participatory photographic studio
within the framework of the artist in residence program
montée du Château
Scanning is a process associated with data, objects, images or codes. A digital undertaking that requires just the fraction of a moment.
The scanning of people implies something altogether different and intervenes in less mundane realms. Possibly medical ones? One could thus intuitively associate "People Scans" with research, healthcare and doctors?
These days, people are scanned. For instance at the airport, where screening aims to provide clarity on the unknown person.
The act of scanning appears to be no neutral process. Rather a political one? An intrusion that focuses on the individual while at the same time ignoring it, for the benefit of society...
Kurt Hörbst is able to defuse the situation. His "People Scans" are a purely photographic project, with no medical context or political framework. The Austrian photographer scans volunteers to create their portraits.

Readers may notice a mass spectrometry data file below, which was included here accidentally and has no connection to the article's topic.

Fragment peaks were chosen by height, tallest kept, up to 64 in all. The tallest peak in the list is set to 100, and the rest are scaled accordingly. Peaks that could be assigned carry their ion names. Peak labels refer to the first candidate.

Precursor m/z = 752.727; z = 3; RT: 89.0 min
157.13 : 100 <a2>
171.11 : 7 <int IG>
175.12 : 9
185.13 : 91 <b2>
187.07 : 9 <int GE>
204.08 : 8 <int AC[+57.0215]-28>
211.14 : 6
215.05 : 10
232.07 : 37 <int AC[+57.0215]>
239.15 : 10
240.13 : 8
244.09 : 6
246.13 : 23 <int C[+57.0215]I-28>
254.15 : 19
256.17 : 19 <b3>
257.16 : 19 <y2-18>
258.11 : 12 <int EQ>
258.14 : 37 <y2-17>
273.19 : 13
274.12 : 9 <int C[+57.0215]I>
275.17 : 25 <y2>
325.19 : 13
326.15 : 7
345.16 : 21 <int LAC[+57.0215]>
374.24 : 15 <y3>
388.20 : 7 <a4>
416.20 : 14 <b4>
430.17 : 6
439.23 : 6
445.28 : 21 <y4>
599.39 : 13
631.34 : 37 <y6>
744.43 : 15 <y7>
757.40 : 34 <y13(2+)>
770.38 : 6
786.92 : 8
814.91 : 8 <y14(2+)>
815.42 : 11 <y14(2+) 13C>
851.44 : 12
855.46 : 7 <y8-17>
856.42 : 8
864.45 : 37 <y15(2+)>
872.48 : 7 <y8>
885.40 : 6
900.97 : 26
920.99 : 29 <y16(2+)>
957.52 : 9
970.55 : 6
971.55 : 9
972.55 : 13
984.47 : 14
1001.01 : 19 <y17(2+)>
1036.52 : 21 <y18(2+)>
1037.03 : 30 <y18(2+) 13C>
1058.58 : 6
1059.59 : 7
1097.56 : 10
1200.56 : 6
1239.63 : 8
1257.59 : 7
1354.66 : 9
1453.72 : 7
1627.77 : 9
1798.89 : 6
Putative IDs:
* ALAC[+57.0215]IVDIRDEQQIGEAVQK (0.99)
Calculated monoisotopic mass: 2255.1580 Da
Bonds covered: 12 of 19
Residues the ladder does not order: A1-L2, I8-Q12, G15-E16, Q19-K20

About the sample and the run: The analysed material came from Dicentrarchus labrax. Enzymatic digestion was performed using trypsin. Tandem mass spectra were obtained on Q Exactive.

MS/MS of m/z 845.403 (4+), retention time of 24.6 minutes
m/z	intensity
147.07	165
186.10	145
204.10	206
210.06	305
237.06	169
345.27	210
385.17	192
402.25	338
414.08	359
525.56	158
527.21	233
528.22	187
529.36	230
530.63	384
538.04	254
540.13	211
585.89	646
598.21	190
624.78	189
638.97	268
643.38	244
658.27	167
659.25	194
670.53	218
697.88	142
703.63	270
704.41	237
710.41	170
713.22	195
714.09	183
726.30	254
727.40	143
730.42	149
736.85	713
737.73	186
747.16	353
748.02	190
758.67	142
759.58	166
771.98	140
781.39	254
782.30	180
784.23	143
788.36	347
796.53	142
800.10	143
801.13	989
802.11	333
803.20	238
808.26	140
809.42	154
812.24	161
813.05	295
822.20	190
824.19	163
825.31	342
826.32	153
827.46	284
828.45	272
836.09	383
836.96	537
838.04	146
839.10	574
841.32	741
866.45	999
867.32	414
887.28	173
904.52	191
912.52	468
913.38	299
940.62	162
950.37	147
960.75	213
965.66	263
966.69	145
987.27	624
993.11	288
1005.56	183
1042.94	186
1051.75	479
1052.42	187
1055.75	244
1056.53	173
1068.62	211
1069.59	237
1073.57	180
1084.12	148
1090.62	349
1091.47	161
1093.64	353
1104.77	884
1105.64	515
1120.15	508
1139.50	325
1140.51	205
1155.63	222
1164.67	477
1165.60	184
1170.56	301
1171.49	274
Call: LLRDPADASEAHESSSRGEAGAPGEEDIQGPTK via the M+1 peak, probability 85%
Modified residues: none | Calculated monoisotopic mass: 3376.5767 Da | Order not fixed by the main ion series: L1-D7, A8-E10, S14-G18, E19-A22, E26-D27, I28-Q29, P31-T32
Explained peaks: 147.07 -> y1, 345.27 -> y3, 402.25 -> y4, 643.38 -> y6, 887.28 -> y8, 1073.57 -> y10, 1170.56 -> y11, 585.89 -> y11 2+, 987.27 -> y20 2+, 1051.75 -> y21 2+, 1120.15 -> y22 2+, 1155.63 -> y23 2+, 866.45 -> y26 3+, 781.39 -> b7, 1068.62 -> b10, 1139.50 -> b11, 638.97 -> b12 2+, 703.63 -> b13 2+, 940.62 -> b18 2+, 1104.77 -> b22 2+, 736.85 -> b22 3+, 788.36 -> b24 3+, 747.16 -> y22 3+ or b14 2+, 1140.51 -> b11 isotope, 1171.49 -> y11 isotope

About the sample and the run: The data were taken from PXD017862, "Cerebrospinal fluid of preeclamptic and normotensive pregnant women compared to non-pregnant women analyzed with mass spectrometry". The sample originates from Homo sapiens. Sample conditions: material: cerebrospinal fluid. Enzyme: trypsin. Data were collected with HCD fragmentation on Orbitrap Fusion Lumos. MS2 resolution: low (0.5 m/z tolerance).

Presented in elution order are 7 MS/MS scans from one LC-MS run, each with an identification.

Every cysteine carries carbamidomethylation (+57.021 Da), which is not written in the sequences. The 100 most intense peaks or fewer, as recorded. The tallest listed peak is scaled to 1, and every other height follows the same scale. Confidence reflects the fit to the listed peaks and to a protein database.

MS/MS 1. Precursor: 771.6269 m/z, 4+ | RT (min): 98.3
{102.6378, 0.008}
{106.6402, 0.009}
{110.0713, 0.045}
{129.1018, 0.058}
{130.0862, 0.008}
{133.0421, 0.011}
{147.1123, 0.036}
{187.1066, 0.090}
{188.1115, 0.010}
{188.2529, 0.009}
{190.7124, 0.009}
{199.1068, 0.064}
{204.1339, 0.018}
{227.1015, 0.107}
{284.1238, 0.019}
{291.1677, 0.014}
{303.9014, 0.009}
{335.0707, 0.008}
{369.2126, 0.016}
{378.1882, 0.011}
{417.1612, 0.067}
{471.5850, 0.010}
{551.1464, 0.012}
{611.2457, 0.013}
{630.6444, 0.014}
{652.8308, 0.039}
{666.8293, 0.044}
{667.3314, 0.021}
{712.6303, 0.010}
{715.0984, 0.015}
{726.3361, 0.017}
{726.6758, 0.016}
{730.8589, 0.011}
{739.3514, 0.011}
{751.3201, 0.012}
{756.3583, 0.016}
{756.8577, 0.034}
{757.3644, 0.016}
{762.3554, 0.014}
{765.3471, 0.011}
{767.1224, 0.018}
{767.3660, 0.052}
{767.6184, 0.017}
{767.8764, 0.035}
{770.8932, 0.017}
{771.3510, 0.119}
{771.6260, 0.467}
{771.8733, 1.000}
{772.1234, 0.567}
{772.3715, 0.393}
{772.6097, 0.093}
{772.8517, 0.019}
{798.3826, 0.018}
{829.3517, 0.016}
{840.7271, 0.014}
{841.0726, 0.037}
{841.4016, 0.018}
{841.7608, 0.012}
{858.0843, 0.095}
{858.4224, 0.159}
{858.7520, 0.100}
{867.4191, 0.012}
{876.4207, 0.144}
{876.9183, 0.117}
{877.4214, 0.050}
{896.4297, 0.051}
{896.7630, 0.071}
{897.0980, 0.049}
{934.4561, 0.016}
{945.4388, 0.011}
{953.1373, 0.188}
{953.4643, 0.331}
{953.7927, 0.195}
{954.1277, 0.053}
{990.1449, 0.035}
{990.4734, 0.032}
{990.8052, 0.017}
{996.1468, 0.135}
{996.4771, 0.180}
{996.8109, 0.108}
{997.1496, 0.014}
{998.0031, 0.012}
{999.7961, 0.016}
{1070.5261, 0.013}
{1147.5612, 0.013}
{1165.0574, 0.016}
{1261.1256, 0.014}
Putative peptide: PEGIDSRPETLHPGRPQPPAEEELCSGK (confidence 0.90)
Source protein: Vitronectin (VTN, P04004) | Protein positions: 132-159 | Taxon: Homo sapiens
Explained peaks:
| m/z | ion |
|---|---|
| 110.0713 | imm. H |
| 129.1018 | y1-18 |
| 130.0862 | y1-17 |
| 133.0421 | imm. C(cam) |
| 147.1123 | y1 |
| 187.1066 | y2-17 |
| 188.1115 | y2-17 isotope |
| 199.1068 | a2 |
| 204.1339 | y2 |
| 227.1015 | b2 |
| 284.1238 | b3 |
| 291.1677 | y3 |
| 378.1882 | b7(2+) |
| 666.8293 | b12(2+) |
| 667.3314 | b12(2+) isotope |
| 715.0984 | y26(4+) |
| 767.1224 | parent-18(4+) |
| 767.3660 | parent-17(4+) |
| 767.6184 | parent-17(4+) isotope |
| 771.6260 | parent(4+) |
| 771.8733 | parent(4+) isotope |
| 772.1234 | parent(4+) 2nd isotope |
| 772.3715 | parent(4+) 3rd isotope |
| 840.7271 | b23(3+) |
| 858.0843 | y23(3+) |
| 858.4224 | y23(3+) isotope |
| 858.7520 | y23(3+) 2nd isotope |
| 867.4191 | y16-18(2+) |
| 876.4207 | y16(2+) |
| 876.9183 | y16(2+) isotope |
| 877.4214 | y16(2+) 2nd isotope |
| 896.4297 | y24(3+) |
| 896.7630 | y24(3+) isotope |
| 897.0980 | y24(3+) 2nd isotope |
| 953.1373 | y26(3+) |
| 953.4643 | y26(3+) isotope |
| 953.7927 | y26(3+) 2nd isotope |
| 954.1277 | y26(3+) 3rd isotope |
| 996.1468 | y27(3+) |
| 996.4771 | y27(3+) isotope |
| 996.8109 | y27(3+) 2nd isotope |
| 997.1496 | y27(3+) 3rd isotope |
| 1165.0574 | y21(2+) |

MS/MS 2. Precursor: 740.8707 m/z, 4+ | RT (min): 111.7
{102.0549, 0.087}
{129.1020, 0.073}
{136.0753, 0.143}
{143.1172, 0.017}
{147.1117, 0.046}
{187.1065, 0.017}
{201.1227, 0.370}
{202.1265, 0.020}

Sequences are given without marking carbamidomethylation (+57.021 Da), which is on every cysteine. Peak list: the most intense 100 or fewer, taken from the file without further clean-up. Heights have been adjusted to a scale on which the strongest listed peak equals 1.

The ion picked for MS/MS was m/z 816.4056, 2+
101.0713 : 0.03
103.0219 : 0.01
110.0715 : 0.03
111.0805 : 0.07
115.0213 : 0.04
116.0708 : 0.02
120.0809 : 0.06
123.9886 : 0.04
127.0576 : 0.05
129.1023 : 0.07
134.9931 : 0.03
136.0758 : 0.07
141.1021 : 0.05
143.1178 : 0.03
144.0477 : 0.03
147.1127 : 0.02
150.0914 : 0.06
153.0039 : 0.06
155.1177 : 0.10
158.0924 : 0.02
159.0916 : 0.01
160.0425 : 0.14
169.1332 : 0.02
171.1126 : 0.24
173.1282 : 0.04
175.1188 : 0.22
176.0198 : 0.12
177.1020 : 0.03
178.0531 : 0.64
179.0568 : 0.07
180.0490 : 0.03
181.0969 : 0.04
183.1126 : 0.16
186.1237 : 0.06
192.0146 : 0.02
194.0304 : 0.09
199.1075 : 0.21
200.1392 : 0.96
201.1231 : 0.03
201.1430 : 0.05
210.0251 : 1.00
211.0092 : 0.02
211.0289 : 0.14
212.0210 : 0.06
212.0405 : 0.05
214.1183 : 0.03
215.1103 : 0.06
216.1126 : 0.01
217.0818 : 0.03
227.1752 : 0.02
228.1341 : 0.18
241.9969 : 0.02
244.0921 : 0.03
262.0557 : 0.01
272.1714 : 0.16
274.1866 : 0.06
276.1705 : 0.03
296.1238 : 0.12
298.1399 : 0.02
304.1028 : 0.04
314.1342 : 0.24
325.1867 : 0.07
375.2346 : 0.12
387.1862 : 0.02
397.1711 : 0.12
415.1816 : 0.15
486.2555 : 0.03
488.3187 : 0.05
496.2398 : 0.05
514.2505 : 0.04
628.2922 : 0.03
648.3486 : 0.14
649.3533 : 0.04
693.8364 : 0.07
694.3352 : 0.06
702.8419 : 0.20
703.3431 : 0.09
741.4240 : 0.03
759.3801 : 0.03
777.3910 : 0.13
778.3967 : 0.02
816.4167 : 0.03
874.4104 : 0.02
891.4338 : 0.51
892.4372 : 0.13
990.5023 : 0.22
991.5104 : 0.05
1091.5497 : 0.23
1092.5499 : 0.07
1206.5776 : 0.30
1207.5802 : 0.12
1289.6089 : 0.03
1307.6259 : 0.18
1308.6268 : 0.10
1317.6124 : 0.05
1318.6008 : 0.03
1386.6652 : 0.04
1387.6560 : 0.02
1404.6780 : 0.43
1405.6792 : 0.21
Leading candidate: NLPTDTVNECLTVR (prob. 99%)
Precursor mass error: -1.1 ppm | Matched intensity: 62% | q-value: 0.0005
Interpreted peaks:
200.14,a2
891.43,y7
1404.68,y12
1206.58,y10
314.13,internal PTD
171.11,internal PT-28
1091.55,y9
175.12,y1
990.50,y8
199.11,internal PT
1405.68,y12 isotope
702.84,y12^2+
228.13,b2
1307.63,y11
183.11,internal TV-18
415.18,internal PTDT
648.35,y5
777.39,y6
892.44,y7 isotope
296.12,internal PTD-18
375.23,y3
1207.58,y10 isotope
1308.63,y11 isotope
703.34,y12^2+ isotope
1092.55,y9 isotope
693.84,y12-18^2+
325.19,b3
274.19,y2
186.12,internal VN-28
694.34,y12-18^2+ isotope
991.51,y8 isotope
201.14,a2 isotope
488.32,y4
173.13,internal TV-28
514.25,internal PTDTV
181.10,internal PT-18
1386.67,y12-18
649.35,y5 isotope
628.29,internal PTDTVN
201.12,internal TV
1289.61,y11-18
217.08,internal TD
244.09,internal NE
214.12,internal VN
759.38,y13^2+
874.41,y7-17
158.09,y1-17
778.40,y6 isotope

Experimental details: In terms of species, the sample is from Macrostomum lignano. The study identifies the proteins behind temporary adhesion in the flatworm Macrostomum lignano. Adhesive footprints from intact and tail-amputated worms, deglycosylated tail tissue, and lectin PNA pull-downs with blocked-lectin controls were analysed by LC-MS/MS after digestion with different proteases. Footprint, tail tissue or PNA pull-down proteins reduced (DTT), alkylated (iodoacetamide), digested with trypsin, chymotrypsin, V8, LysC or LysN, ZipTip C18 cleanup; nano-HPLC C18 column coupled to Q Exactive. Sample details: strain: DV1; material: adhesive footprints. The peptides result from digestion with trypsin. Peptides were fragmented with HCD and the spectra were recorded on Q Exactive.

Similarly to a CAT (computer-assisted tomography) scan, the end result is composed of several individual takes. The internal structures of the body are not revealed here, however; instead only a superficial overall body portrait is created.
In contrast to today's expectations, this work process requires the model to exercise discipline and remain still. This motionlessness over a few minutes enables the 15 to 20 central perspectives to later be merged into one single image. The linear movement of the camera thus contradicts the principle of photography: the view from one particular point is rendered invalid. From a perspective point of view, the finished image represents an impossibility. Because of the "overly detailed" comprehensive view, the captured individuals seem a bit outlandish, yet at the same time amusing. This project expands the genre of the "full-body portrait": scans make the full man.
translation by Claire Weyland